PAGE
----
Finally, the two most fiscally irresponsible actions taken since the Congressional Budget Act was enacted in 1974 — the large 1981 and 2001 tax cuts — were called for and facilitated by congressional budget resolutions. One of the principal purposes of budget resolutions seems to have become to protect tax cuts from Senate filibusters and the Senate's open amendment process. This year at least, fiscal responsibility may be enhanced more by the absence of a budget resolution than its presence.
1. The New Republic, May 6, 2002.
2. Under the Congressional Budget Act of 1974, a congressional budget plan is a "concurrent resolution." This type of measure is adopted only when it has been agreed to by the House and Senate in identical form. Customarily, the House and Senate each adopt budget plans, differences between them are then resolved in a conference of the House and Senate Budget Committees, and the compromise plan is then ratified by the House and Senate. Only after that happens does the new congressional budget plan go into effect. Because the congressional budget plan does not go to the president for his signature or veto, it cannot directly enact tax, entitlement or appropriations legislation; the congressional budget plan merely sets dollar targets for the House and Senate to follow when they consider subsequent tax, entitlement, and appropriations legislation. Since no "concurrent budget resolution" for fiscal 2003 has been agreed to by the House and Senate, the Senate's actions are currently governed by last year's budget plan. The Congressional Budget Act automatically keeps the prior budget plan in place until a new one is approved.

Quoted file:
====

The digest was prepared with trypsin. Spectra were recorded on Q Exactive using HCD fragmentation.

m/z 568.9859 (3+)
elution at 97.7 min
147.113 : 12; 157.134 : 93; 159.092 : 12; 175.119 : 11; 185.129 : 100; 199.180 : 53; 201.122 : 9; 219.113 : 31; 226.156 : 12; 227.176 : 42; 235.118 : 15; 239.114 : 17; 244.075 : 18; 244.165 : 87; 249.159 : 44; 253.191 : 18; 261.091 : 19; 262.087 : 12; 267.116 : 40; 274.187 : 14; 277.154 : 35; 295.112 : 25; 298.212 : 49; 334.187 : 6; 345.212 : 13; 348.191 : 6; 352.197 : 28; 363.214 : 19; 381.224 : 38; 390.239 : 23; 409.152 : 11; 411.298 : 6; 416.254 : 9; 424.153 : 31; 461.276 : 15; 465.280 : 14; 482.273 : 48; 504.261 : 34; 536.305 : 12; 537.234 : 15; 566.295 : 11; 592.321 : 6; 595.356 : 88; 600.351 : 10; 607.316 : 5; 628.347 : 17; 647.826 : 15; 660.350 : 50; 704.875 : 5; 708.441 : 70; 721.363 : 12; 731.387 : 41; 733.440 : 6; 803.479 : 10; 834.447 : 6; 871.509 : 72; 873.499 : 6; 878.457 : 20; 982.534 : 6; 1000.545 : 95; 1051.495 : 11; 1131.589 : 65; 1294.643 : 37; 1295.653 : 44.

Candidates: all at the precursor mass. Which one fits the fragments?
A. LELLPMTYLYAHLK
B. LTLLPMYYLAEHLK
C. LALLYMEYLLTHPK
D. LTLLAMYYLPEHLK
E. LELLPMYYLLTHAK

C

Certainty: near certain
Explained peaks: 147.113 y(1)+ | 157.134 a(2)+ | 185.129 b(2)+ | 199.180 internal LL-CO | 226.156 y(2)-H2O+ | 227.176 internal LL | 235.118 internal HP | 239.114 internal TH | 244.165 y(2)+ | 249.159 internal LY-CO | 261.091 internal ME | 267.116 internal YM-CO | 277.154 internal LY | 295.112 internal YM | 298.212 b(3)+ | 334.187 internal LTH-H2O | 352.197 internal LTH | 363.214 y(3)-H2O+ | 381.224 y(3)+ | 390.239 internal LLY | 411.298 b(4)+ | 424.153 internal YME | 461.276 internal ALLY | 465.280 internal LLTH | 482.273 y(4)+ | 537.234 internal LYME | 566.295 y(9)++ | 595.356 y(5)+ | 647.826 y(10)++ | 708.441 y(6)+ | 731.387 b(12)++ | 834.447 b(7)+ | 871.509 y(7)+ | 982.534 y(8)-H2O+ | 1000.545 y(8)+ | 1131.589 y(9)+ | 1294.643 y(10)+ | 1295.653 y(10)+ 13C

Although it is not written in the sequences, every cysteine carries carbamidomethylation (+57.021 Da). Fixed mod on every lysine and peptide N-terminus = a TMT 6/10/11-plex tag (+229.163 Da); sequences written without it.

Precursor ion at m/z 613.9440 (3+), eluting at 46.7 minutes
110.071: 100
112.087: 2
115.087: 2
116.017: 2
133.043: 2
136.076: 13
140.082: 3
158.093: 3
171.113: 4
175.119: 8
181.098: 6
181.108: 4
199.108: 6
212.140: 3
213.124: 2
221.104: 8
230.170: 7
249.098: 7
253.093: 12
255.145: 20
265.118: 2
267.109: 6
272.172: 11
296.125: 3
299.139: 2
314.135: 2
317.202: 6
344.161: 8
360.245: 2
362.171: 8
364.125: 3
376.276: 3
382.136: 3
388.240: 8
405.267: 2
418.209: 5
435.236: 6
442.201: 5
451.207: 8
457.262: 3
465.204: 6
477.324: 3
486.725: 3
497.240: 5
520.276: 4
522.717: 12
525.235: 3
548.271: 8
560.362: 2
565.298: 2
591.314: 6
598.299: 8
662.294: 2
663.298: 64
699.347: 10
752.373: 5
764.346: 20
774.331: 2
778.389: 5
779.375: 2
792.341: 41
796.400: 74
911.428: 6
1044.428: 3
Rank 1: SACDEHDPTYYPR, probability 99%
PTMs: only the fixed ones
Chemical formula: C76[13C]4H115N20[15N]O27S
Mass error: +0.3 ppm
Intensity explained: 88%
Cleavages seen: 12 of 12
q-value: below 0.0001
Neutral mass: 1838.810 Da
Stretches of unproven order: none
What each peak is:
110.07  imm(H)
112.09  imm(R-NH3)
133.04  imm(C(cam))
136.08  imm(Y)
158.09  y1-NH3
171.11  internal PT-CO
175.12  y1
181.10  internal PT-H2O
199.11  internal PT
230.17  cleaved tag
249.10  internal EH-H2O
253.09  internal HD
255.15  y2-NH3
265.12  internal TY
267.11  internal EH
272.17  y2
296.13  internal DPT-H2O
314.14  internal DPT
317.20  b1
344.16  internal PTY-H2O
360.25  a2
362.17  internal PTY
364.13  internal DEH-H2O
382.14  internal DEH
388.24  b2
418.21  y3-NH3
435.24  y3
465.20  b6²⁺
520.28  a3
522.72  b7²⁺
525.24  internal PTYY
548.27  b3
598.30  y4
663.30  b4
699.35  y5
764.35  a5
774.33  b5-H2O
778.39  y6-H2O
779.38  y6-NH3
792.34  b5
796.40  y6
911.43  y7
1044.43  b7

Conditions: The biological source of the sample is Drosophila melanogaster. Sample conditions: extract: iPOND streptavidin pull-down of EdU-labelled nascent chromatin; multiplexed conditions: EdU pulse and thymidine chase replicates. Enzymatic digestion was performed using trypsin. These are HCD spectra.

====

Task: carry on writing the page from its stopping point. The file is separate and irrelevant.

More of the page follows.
3. See "The Administration's Proposal to Make the Tax Cut Permanent," Freidman, Greenstein, and Kogan, Center on Budget and Policy Priorities, April 16, 2002, and "Social Security and the Tax Cut," Kogan, Greenstein, and Orszag, Center on Budget and Policy Priorities, April 9, 2002.